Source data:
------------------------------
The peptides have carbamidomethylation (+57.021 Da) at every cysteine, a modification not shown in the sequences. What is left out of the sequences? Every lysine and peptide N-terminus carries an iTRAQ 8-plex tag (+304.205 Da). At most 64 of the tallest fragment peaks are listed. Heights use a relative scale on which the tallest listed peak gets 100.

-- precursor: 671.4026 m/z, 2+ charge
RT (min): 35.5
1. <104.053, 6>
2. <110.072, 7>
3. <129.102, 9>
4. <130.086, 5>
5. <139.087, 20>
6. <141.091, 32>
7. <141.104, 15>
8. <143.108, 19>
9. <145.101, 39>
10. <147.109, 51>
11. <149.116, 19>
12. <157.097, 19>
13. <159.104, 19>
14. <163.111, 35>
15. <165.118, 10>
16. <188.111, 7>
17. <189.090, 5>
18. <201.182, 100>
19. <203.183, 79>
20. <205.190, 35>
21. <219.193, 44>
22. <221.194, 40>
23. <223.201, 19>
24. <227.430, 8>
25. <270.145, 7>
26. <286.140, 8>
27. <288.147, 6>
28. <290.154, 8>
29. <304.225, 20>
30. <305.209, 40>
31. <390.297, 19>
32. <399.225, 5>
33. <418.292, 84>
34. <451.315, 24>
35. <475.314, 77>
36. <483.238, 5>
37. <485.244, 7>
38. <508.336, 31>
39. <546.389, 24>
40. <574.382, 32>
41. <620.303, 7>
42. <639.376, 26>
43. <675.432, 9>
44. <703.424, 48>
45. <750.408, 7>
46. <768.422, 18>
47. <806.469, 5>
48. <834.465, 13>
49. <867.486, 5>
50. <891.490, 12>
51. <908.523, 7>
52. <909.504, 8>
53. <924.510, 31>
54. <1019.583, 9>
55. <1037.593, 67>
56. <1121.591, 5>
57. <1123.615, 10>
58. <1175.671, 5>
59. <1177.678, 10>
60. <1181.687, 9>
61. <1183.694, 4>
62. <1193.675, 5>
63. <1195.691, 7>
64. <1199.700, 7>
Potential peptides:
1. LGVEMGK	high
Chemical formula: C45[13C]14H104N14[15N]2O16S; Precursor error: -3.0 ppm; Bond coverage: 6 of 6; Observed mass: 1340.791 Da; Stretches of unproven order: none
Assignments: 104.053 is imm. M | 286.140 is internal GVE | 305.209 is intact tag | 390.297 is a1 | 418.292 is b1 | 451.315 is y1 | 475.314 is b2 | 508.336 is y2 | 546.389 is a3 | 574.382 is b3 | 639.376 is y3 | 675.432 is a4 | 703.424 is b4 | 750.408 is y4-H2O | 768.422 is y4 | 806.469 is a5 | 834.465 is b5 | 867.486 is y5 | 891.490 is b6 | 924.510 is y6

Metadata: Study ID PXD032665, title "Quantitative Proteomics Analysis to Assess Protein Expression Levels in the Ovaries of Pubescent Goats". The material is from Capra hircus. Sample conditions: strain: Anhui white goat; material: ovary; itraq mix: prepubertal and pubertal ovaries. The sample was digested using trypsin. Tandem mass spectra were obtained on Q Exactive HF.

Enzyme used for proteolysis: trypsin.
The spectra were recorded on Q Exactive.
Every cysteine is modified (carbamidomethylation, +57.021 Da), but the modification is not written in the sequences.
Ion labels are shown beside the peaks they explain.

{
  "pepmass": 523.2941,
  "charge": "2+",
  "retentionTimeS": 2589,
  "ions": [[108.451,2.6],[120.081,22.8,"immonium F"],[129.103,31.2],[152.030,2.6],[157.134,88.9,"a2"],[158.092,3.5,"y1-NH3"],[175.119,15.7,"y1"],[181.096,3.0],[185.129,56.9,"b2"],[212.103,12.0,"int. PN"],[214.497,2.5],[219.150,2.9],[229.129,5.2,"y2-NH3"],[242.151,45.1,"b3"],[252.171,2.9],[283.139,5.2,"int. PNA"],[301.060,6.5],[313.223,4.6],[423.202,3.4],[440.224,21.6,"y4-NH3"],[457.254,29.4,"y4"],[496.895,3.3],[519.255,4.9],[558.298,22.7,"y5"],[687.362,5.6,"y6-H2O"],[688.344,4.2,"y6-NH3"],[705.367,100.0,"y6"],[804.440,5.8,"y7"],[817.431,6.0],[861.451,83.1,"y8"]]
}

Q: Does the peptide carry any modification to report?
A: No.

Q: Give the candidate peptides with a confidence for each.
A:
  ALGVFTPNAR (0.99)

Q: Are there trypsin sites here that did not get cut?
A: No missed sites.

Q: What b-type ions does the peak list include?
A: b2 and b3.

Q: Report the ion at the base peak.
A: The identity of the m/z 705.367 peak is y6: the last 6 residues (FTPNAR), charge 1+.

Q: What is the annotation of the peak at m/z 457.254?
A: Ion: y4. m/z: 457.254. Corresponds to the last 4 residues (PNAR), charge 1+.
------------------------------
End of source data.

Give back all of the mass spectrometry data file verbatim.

The peptides have carbamidomethylation (+57.021 Da) at every cysteine, a modification not shown in the sequences. What is left out of the sequences? Every lysine and peptide N-terminus carries an iTRAQ 8-plex tag (+304.205 Da). At most 64 of the tallest fragment peaks are listed. Heights use a relative scale on which the tallest listed peak gets 100.

-- precursor: 671.4026 m/z, 2+ charge
RT (min): 35.5
1. <104.053, 6>
2. <110.072, 7>
3. <129.102, 9>
4. <130.086, 5>
5. <139.087, 20>
6. <141.091, 32>
7. <141.104, 15>
8. <143.108, 19>
9. <145.101, 39>
10. <147.109, 51>
11. <149.116, 19>
12. <157.097, 19>
13. <159.104, 19>
14. <163.111, 35>
15. <165.118, 10>
16. <188.111, 7>
17. <189.090, 5>
18. <201.182, 100>
19. <203.183, 79>
20. <205.190, 35>
21. <219.193, 44>
22. <221.194, 40>
23. <223.201, 19>
24. <227.430, 8>
25. <270.145, 7>
26. <286.140, 8>
27. <288.147, 6>
28. <290.154, 8>
29. <304.225, 20>
30. <305.209, 40>
31. <390.297, 19>
32. <399.225, 5>
33. <418.292, 84>
34. <451.315, 24>
35. <475.314, 77>
36. <483.238, 5>
37. <485.244, 7>
38. <508.336, 31>
39. <546.389, 24>
40. <574.382, 32>
41. <620.303, 7>
42. <639.376, 26>
43. <675.432, 9>
44. <703.424, 48>
45. <750.408, 7>
46. <768.422, 18>
47. <806.469, 5>
48. <834.465, 13>
49. <867.486, 5>
50. <891.490, 12>
51. <908.523, 7>
52. <909.504, 8>
53. <924.510, 31>
54. <1019.583, 9>
55. <1037.593, 67>
56. <1121.591, 5>
57. <1123.615, 10>
58. <1175.671, 5>
59. <1177.678, 10>
60. <1181.687, 9>
61. <1183.694, 4>
62. <1193.675, 5>
63. <1195.691, 7>
64. <1199.700, 7>
Potential peptides:
1. LGVEMGK	high
Chemical formula: C45[13C]14H104N14[15N]2O16S; Precursor error: -3.0 ppm; Bond coverage: 6 of 6; Observed mass: 1340.791 Da; Stretches of unproven order: none
Assignments: 104.053 is imm. M | 286.140 is internal GVE | 305.209 is intact tag | 390.297 is a1 | 418.292 is b1 | 451.315 is y1 | 475.314 is b2 | 508.336 is y2 | 546.389 is a3 | 574.382 is b3 | 639.376 is y3 | 675.432 is a4 | 703.424 is b4 | 750.408 is y4-H2O | 768.422 is y4 | 806.469 is a5 | 834.465 is b5 | 867.486 is y5 | 891.490 is b6 | 924.510 is y6

Metadata: Study ID PXD032665, title "Quantitative Proteomics Analysis to Assess Protein Expression Levels in the Ovaries of Pubescent Goats". The material is from Capra hircus. Sample conditions: strain: Anhui white goat; material: ovary; itraq mix: prepubertal and pubertal ovaries. The sample was digested using trypsin. Tandem mass spectra were obtained on Q Exactive HF.

Enzyme used for proteolysis: trypsin.
The spectra were recorded on Q Exactive.
Every cysteine is modified (carbamidomethylation, +57.021 Da), but the modification is not written in the sequences.
Ion labels are shown beside the peaks they explain.

{
  "pepmass": 523.2941,
  "charge": "2+",
  "retentionTimeS": 2589,
  "ions": [[108.451,2.6],[120.081,22.8,"immonium F"],[129.103,31.2],[152.030,2.6],[157.134,88.9,"a2"],[158.092,3.5,"y1-NH3"],[175.119,15.7,"y1"],[181.096,3.0],[185.129,56.9,"b2"],[212.103,12.0,"int. PN"],[214.497,2.5],[219.150,2.9],[229.129,5.2,"y2-NH3"],[242.151,45.1,"b3"],[252.171,2.9],[283.139,5.2,"int. PNA"],[301.060,6.5],[313.223,4.6],[423.202,3.4],[440.224,21.6,"y4-NH3"],[457.254,29.4,"y4"],[496.895,3.3],[519.255,4.9],[558.298,22.7,"y5"],[687.362,5.6,"y6-H2O"],[688.344,4.2,"y6-NH3"],[705.367,100.0,"y6"],[804.440,5.8,"y7"],[817.431,6.0],[861.451,83.1,"y8"]]
}

Q: Does the peptide carry any modification to report?
A: No.

Q: Give the candidate peptides with a confidence for each.
A:
  ALGVFTPNAR (0.99)

Q: Are there trypsin sites here that did not get cut?
A: No missed sites.

Q: What b-type ions does the peak list include?
A: b2 and b3.

Q: Report the ion at the base peak.
A: The identity of the m/z 705.367 peak is y6: the last 6 residues (FTPNAR), charge 1+.

Q: What is the annotation of the peak at m/z 457.254?
A: Ion: y4. m/z: 457.254. Corresponds to the last 4 residues (PNAR), charge 1+.